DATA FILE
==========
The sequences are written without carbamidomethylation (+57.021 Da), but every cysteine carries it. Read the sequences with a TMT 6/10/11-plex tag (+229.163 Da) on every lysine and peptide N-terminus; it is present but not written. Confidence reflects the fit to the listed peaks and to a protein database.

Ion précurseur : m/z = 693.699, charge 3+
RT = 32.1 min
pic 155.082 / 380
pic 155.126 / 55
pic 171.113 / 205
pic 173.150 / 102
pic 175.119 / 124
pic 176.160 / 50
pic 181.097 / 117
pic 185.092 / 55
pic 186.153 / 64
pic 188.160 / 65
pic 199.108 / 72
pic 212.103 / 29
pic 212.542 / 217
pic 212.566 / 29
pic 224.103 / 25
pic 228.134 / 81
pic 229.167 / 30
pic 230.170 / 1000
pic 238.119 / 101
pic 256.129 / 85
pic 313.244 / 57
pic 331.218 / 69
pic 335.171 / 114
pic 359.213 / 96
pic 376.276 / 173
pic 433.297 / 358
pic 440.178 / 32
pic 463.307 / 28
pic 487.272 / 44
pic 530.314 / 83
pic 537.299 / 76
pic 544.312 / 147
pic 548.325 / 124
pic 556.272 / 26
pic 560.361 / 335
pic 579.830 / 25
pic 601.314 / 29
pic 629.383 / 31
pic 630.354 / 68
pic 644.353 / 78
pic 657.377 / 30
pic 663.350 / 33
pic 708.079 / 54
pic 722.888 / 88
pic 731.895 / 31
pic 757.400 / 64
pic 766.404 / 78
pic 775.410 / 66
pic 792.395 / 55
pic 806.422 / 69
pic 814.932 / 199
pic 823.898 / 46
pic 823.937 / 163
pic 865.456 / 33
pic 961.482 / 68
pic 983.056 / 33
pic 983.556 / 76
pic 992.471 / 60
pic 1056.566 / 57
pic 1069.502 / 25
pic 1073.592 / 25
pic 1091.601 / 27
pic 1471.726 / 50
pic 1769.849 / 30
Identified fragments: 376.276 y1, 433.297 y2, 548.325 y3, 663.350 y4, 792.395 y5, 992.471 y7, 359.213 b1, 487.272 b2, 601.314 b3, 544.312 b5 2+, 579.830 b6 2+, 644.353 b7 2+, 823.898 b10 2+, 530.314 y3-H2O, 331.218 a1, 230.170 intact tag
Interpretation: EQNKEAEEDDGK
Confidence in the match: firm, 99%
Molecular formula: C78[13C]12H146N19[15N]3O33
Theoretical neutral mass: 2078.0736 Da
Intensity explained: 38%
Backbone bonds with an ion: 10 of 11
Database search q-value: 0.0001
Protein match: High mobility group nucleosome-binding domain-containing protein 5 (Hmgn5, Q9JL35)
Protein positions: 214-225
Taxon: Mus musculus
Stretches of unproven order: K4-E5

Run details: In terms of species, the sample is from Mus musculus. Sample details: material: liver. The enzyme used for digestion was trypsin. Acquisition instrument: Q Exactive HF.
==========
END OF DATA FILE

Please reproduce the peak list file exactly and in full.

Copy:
The sequences are written without carbamidomethylation (+57.021 Da), but every cysteine carries it. Read the sequences with a TMT 6/10/11-plex tag (+229.163 Da) on every lysine and peptide N-terminus; it is present but not written. Confidence reflects the fit to the listed peaks and to a protein database.

Ion précurseur : m/z = 693.699, charge 3+
RT = 32.1 min
pic 155.082 / 380
pic 155.126 / 55
pic 171.113 / 205
pic 173.150 / 102
pic 175.119 / 124
pic 176.160 / 50
pic 181.097 / 117
pic 185.092 / 55
pic 186.153 / 64
pic 188.160 / 65
pic 199.108 / 72
pic 212.103 / 29
pic 212.542 / 217
pic 212.566 / 29
pic 224.103 / 25
pic 228.134 / 81
pic 229.167 / 30
pic 230.170 / 1000
pic 238.119 / 101
pic 256.129 / 85
pic 313.244 / 57
pic 331.218 / 69
pic 335.171 / 114
pic 359.213 / 96
pic 376.276 / 173
pic 433.297 / 358
pic 440.178 / 32
pic 463.307 / 28
pic 487.272 / 44
pic 530.314 / 83
pic 537.299 / 76
pic 544.312 / 147
pic 548.325 / 124
pic 556.272 / 26
pic 560.361 / 335
pic 579.830 / 25
pic 601.314 / 29
pic 629.383 / 31
pic 630.354 / 68
pic 644.353 / 78
pic 657.377 / 30
pic 663.350 / 33
pic 708.079 / 54
pic 722.888 / 88
pic 731.895 / 31
pic 757.400 / 64
pic 766.404 / 78
pic 775.410 / 66
pic 792.395 / 55
pic 806.422 / 69
pic 814.932 / 199
pic 823.898 / 46
pic 823.937 / 163
pic 865.456 / 33
pic 961.482 / 68
pic 983.056 / 33
pic 983.556 / 76
pic 992.471 / 60
pic 1056.566 / 57
pic 1069.502 / 25
pic 1073.592 / 25
pic 1091.601 / 27
pic 1471.726 / 50
pic 1769.849 / 30
Identified fragments: 376.276 y1, 433.297 y2, 548.325 y3, 663.350 y4, 792.395 y5, 992.471 y7, 359.213 b1, 487.272 b2, 601.314 b3, 544.312 b5 2+, 579.830 b6 2+, 644.353 b7 2+, 823.898 b10 2+, 530.314 y3-H2O, 331.218 a1, 230.170 intact tag
Interpretation: EQNKEAEEDDGK
Confidence in the match: firm, 99%
Molecular formula: C78[13C]12H146N19[15N]3O33
Theoretical neutral mass: 2078.0736 Da
Intensity explained: 38%
Backbone bonds with an ion: 10 of 11
Database search q-value: 0.0001
Protein match: High mobility group nucleosome-binding domain-containing protein 5 (Hmgn5, Q9JL35)
Protein positions: 214-225
Taxon: Mus musculus
Stretches of unproven order: K4-E5

Run details: In terms of species, the sample is from Mus musculus. Sample details: material: liver. The enzyme used for digestion was trypsin. Acquisition instrument: Q Exactive HF.